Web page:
WordPress Basics: Setting Up

With over 50% of all websites being built on WordPress, more and more people are jumping on board and using the worlds most popular CMS. In 2019 we will be going through a series of articles that help explain WordPress basics in more detail.

In this post we will go through the set up of your WordPress site. More specifically, we will look at the dashboard, user settings, and general settings.




Your WordPress dashboard is the first part of your new WordPress site you will see when you log in to the “backend” or admin area.
The dashboard gives you access to all management features for your website, and has quick access links to help you get to the right part of your admin area with very little hassle.
The layout of your dashboard is such that you can manipulate this to suit how you work.
There is a “Screen Options” tab that allows you to decide which information boxes will show on your dashboard (these boxes will keep updating depending on what plugins you add/remove in the future).









You can drag and drop each information box to organise it all into a layout that is easy for you to read.
Each information box is collapsible and expandable so if you want to be able to access the information, but don’t want it to show every time you are viewing your dashboard, you can collapse the box.
























Off to the left hand side of your dashboard is your admin (backend) navigation menu.

This will take you to every individual setting and plugin that helps to run your WordPress website. When you hover over each menu item, the sub menu will also display. This is how you navigate your way through to everything from adding a new post, to editing the code behind your website.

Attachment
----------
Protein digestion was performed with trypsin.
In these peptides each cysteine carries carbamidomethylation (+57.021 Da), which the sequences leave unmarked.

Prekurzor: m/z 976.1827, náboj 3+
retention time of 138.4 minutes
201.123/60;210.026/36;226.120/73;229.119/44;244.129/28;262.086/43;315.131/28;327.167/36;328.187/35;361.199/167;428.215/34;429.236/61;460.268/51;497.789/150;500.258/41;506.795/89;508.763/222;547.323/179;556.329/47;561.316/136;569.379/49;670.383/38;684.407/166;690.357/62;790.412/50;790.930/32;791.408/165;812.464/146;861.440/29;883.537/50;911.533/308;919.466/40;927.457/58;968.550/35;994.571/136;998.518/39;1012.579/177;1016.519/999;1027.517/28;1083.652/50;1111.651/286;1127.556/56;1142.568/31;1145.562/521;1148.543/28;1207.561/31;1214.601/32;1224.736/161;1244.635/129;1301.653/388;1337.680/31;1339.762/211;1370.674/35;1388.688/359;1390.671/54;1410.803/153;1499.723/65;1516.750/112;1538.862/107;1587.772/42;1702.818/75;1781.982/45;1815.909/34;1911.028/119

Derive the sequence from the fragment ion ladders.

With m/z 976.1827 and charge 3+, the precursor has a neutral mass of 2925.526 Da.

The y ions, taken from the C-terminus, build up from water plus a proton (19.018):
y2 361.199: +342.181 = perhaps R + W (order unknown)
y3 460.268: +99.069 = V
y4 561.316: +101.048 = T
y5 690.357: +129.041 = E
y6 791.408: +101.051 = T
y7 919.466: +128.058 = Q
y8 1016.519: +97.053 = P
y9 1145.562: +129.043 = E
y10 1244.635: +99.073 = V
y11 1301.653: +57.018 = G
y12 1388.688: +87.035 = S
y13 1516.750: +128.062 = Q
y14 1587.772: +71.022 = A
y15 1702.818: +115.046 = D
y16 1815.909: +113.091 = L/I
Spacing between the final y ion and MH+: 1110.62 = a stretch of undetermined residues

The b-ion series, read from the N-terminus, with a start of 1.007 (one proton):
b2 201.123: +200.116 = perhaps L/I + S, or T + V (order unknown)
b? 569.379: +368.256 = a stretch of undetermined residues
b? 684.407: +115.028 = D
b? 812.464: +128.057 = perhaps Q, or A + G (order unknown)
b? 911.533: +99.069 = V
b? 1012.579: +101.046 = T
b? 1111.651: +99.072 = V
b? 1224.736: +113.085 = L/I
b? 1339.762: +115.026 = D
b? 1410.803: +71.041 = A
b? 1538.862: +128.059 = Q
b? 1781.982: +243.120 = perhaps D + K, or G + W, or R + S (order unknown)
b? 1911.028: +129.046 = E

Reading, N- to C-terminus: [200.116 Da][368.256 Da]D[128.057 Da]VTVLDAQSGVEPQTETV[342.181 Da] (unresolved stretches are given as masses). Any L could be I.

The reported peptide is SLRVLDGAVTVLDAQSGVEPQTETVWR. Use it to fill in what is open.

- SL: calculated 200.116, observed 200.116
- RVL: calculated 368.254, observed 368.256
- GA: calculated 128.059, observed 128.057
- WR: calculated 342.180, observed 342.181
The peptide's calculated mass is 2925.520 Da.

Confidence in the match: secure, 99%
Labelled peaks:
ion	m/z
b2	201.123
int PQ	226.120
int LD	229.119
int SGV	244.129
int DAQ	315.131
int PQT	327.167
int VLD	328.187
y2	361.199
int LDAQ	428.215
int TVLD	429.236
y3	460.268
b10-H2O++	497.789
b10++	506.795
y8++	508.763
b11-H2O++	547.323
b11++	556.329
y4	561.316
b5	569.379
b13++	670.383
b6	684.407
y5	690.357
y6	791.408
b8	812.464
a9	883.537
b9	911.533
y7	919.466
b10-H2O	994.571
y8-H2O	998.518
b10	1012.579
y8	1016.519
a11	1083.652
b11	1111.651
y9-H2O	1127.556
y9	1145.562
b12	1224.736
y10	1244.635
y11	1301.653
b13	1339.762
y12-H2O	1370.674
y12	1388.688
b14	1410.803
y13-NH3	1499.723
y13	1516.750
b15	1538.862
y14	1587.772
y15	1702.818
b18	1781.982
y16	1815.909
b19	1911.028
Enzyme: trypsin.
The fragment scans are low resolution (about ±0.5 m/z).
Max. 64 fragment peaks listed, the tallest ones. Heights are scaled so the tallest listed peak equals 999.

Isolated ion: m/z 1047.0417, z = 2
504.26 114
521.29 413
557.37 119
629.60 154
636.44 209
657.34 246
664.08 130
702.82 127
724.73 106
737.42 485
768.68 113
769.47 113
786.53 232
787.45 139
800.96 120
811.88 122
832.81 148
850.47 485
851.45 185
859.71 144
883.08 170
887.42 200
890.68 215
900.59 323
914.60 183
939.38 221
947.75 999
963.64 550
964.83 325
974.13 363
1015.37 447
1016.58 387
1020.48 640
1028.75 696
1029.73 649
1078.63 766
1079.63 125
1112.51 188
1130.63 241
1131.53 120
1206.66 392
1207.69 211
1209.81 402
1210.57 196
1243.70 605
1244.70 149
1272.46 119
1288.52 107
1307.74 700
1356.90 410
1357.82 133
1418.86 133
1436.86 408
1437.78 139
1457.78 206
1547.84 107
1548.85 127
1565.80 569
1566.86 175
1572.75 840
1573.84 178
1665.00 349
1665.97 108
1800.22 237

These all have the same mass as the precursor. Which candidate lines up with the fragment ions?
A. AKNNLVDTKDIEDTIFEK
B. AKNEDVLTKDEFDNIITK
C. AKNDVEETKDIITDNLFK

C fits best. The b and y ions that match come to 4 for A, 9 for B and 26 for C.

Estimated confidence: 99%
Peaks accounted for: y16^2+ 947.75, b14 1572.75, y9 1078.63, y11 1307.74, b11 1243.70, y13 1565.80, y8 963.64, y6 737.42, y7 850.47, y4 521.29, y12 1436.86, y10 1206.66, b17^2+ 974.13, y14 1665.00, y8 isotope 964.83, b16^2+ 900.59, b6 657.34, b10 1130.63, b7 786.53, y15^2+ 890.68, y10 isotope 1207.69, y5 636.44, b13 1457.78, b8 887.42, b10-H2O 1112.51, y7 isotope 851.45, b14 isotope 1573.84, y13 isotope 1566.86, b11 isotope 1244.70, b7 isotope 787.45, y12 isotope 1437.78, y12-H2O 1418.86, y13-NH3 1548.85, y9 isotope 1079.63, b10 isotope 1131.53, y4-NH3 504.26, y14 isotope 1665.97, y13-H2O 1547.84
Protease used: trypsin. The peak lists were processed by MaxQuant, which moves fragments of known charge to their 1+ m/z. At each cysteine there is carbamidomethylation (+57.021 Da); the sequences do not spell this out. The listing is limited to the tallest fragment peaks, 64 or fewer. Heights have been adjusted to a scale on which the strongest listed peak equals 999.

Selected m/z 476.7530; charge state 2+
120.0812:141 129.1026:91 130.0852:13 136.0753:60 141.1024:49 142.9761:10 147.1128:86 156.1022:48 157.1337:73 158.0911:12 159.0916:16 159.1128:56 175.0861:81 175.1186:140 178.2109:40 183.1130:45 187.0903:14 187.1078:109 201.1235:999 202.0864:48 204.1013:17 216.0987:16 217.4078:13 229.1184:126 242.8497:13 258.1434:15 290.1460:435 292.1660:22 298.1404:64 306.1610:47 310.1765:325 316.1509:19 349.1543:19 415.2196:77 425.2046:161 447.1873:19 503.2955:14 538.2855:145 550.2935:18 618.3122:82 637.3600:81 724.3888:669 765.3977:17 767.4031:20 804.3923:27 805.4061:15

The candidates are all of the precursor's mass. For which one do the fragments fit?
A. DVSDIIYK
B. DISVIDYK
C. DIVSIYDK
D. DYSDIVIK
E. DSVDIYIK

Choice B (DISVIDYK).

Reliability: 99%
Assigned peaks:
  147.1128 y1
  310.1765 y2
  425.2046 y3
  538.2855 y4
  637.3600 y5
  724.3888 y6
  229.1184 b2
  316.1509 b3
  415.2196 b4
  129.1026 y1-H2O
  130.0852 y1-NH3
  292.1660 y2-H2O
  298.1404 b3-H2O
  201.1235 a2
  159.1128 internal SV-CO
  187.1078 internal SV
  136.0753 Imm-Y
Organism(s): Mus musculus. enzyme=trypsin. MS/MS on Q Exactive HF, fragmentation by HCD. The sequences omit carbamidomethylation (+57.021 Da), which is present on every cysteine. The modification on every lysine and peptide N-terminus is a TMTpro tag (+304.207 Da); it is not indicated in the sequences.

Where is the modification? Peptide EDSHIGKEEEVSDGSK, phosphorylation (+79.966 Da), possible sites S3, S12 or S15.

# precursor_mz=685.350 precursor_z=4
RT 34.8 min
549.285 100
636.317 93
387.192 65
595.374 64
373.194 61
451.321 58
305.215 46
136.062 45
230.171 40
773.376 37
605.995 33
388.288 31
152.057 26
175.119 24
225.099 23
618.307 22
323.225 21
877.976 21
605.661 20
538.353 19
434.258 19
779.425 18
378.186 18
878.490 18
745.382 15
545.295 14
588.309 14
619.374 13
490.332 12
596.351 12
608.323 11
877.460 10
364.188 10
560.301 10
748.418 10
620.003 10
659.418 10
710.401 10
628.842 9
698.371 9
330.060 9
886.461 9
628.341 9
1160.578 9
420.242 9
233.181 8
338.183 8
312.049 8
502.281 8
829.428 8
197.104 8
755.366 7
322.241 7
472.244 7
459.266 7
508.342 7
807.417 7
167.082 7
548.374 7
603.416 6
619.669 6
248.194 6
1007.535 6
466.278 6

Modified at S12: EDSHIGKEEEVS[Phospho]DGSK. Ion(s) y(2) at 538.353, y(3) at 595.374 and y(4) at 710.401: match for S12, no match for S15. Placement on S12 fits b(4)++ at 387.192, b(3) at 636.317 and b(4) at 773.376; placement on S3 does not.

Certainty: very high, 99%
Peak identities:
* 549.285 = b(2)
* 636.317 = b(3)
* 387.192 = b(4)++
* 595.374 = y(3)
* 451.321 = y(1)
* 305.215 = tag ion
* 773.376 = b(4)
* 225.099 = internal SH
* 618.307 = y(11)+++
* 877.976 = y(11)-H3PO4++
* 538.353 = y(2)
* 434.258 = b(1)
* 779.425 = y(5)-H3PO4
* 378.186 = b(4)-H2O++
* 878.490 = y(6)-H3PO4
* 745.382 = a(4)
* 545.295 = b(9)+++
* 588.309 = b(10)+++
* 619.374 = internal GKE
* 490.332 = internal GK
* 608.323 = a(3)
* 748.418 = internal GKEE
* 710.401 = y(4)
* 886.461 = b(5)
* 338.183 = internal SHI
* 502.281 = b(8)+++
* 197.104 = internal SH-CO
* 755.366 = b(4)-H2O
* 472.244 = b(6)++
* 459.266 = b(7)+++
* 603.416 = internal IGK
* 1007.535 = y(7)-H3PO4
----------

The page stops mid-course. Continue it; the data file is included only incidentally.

Found between the “Plugins” and “Tools” navigation option on your admin area sidebar, this option lets you add/remove/manage settings for all users on your website.











All users

Here is a list of all the users connected with your WordPress website.
This area will list all users and let you know at a glance what permissions they have on the website.
You can also add users in the area by clicking the “Add New” button.



Add New

This option is very self explanatory. Simply add the details of the individual you wish to give access to your WordPress website.
The great thing about this is that it allows you to give different people differing control permissions.

For Example:
If you want to allow a colleague access to make some website edits, but don’t want them to have control over what pages/posts are added and/or deleted, you can set this person up as an “Author”

Below is an infographic WPBeginner have put together to show all of the different permissions and what they have access to.



Your Profile

This option allows for the signed in user to manage and maintain their profile settings and details.
The most important part here is that this is where you can edit your login settings.
Your username displays here, but is unchangeable. Once a username is set, you can not modify this at all. The only possible way to modify this is to create a new user for yourself, log in to test that it is working and then delete the user profile with the old username.

Under “Your Profile” you can modify settings such as:
First Name
Last Name
Email address
Social profiles
Biographical Information
Profile Picture (can only be changed through opening an account with Gravatar)

This is also where you can change your password to log in to your WordPress admin area.
Click the “Generate Password” button and enter a new password.
If WordPress determines that your chosen password is weak, you will be provided with a checkbox to click to “confirm use of weak password” – see image below





When it comes to your settings, there are many different sub menu items, and this will continue to be added to, depending on what/how many plugins you have on your website.
We will focus on General, Writing, Reading, Discussion, and Permalinks settings.